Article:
Re: Jerry come lately

John Hoxie

To get back into flying with confidence, I bought a couple Kasperwing ultralights. I didn't realize until I drove 1600 miles to pick them up, that they are going to take some work. I got a corner of a large hangar for them. One cage on floats. A lot of canyons around here to explore and a lake & river my sister has a place onin North Idaho. Been going there nearly every summer my whole life hoping to fly it some day. In the process, I bought an enclosed trailer that my Q2 with engine off will fit into. Kwings fit also. I need to make a dolly to fit the Q2 at the right attitude for the trailer. Note the bent header ram-air tube. Happwned tears ago turning the plane over for first time after installing the tube. Anyone know the easiest way to c

hange it?

On Mon, Mar 9, 2020 at 2:23 PM, Jerry Gmail
<jerrylm1986@...> wrote:
I did. Interviewed 3 people who used it. None of them successful after 3 years. Wound up getting replacements. Another downer, insurance doesn't cover.

On Mon, Mar 9, 2020, 3:38 PM albert jolliffe <ajolliffe50@...> wrote:
You should have looked into stem cell implant .friend of mine had it worked good although it took 9 months to compleat . 

On Mar 8, 2020, at 5:50 PM, Mike Dwyer <q200pilot@...> wrote:

Good report Jerry.  Reminds me that we are getting old!  
Not much from me lately as they are repaving a couple of runways at our airport and it's a terrible mess... So I bought a fixer upper boat!
Never learn!
Mike Dwyer

YouTube Videos:
Q200 Website:

On Sun, Mar 8, 2020 at 5:18 PM Jerry Marstall <jnmarstall@...> wrote:

I am slow on the trigger, but today I experienced my first flight of the year.  There are legitimate reasons – so I believe.


June 19, 2019, I had my left knee replaced.  That grounded me for tooooo long.  I did get a chance to fly twice at the end of October before having my right knee replaced on November 4.  That likewise kept me out of the air until today.  Actually, I could have flown a little earlier, but in between the two knee surgeries I somehow came up with a hernia.  That delayed my flying for another 4 weeks.  Not so much that I couldn’t fly during the hernia recovery, the doctor was concerned about the force required to push the tail down and spin the plane around to then push it uphill out of the hangar.  Guess I should not have described that part to him.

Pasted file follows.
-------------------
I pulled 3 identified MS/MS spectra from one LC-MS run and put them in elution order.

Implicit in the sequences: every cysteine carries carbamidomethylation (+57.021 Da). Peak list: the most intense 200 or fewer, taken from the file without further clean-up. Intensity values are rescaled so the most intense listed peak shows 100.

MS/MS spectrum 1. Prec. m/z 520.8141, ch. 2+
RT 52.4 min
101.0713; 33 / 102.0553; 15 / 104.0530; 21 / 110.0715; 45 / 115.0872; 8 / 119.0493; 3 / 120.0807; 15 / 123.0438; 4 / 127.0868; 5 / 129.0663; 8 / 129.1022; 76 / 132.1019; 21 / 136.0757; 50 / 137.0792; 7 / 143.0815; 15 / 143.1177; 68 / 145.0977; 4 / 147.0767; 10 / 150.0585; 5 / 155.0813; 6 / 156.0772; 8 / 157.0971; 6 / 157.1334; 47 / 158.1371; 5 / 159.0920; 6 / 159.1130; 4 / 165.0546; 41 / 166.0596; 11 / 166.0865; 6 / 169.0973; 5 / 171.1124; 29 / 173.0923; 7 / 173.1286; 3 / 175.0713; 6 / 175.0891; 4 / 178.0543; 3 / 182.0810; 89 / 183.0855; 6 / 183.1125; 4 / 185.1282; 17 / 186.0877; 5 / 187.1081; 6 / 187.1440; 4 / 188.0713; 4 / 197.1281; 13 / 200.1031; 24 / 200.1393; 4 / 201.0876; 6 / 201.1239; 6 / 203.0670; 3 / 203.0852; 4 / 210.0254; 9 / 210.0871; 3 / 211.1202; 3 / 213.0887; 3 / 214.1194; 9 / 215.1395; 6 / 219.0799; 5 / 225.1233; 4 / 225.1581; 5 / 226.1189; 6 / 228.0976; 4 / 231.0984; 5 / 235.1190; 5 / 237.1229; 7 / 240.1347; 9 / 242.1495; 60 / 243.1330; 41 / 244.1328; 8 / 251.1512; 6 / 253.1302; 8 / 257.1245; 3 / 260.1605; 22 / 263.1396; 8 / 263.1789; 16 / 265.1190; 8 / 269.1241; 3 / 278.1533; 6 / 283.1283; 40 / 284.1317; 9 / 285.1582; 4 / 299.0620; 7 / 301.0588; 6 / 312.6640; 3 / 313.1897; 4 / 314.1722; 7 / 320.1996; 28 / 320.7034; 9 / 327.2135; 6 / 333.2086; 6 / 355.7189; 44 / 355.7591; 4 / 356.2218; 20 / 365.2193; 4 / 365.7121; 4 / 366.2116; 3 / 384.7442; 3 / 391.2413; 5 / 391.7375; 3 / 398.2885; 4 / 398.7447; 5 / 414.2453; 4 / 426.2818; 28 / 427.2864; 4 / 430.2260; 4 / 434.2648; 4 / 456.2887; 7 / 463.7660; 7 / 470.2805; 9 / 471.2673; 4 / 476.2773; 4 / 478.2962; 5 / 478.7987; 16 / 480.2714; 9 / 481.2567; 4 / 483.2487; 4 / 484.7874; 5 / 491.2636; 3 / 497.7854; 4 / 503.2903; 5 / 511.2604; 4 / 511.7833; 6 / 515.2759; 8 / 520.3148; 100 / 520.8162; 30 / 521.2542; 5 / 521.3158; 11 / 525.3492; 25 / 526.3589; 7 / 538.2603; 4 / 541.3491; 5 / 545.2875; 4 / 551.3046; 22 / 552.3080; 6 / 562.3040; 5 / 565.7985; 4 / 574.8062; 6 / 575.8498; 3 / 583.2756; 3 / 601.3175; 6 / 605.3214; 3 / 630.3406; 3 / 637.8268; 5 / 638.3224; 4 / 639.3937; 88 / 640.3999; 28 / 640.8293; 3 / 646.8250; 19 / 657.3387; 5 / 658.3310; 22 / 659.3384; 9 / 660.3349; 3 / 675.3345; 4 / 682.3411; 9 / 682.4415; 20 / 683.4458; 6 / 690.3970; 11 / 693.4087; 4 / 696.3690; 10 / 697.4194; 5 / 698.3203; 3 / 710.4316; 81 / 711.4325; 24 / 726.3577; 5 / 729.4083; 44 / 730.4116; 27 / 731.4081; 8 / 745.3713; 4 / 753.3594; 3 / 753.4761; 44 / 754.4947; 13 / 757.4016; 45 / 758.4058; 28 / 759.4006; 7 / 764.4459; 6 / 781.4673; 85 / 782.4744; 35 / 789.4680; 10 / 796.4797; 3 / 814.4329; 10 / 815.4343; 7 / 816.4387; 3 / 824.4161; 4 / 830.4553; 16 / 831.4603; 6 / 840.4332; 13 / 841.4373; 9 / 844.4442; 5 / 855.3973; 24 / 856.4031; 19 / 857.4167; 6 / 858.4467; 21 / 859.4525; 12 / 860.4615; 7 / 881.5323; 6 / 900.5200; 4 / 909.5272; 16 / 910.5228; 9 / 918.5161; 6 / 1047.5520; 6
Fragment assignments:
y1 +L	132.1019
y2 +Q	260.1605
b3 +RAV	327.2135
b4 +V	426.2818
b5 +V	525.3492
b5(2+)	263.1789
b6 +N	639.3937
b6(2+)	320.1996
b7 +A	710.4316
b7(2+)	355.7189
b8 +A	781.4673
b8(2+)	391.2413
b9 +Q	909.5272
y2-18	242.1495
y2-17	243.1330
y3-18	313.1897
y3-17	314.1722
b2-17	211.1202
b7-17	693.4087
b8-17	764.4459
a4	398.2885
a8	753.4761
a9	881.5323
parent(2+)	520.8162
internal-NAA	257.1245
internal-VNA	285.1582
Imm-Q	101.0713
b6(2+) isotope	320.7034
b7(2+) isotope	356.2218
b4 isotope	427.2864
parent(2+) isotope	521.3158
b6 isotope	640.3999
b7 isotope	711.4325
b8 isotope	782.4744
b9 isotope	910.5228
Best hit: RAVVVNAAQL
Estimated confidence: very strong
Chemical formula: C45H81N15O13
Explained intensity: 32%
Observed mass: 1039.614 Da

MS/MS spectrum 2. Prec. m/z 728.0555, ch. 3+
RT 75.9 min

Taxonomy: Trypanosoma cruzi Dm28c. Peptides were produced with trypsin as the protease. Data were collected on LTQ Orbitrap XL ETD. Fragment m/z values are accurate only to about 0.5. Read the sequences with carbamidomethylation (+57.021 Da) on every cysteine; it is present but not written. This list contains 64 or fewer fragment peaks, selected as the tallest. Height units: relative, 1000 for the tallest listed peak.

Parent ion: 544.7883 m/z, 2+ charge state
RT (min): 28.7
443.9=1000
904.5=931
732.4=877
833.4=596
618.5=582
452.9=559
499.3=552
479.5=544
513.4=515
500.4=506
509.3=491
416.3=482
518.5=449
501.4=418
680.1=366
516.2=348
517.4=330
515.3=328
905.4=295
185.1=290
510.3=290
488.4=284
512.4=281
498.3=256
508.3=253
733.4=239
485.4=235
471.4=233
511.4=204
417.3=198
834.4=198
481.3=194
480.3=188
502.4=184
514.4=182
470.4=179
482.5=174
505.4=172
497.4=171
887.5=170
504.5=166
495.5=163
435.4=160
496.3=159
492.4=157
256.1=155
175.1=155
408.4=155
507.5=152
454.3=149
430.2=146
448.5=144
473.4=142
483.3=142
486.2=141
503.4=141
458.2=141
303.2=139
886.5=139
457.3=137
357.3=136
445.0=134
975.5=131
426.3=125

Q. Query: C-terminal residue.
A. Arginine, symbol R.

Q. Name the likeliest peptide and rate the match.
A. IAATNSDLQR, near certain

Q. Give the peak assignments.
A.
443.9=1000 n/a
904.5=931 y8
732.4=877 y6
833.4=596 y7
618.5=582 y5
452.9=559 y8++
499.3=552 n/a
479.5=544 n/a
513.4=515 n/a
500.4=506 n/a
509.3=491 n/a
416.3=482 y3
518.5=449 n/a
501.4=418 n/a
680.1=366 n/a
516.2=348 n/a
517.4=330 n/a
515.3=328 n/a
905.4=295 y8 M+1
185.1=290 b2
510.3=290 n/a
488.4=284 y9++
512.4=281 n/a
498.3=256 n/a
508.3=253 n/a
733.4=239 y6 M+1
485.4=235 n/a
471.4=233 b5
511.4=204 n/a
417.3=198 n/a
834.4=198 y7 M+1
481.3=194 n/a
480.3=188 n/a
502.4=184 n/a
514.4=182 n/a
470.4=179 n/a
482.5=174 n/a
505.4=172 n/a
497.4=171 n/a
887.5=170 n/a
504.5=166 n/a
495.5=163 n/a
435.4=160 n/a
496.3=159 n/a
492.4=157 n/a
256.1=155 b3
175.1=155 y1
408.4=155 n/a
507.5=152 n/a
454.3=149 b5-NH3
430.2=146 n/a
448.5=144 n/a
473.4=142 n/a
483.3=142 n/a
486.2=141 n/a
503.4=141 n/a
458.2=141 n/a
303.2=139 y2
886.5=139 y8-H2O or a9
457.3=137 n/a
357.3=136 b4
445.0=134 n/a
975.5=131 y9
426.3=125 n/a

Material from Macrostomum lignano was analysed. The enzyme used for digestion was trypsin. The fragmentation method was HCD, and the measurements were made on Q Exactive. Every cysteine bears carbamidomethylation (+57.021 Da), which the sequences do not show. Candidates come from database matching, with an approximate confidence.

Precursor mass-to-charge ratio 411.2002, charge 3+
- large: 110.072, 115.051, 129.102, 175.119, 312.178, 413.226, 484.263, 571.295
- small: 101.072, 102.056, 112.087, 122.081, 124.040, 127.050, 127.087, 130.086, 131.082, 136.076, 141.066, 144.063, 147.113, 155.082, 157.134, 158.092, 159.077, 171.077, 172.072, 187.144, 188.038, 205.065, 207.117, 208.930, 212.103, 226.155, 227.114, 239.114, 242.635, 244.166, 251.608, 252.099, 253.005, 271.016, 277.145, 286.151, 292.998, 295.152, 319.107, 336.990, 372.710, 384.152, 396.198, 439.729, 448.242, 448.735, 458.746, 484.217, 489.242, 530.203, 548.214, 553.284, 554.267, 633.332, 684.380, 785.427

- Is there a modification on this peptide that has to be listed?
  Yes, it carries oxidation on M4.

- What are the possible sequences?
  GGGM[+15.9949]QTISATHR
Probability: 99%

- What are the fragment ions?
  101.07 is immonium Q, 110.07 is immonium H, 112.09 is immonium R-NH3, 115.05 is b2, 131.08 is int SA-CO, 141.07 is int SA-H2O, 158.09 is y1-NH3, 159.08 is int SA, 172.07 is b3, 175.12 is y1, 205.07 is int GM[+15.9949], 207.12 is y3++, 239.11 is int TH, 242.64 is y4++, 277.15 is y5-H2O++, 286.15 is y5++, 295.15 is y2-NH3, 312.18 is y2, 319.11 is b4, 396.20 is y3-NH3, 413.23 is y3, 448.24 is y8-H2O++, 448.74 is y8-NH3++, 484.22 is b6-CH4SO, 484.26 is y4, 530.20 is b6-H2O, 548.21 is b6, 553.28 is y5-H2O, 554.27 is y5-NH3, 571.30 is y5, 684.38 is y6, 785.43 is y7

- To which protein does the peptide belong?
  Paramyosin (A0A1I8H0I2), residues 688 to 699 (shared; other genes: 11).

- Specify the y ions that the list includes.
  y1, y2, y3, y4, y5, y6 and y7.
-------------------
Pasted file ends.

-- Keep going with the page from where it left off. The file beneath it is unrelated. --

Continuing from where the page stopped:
Fortunately, Nancy took me for a couple of rides over the last two weeks to familiarize me with the art of flying.  Today was the perfect day.  CAVU and calm.  As in the past, I found that muscle memory carried me through the flying maneuvers, but I really lose familiarity with the cockpit.

I know what I want to look at, but I can’t seem to find it on the instrument panel.  No matter how much broomstick flying I do in the cockpit before a flight after a long layoff, I still have trouble finding the instrument I want to scan.  I know it isn’t old-age because I have always had this problem.  Fortunately, after a few minutes in the air, the instruments seem to relocate themselves to where I remember them being.


Anyway, I had my first flight of 2020 and it quickly reminded me of why we love this little airplane so much.  Worth every minute of construction time required to get one completed (if they ever are REALLY completed) and airborne.  For those still building, DON”T STOP.  Doing so will only cause you great lament in the future.


Wishing you all a great flying season.  Hope we can all get to Spring Fling and Field of Dreams!!

Jerry Marstall

Asheville, NC


900 hrs.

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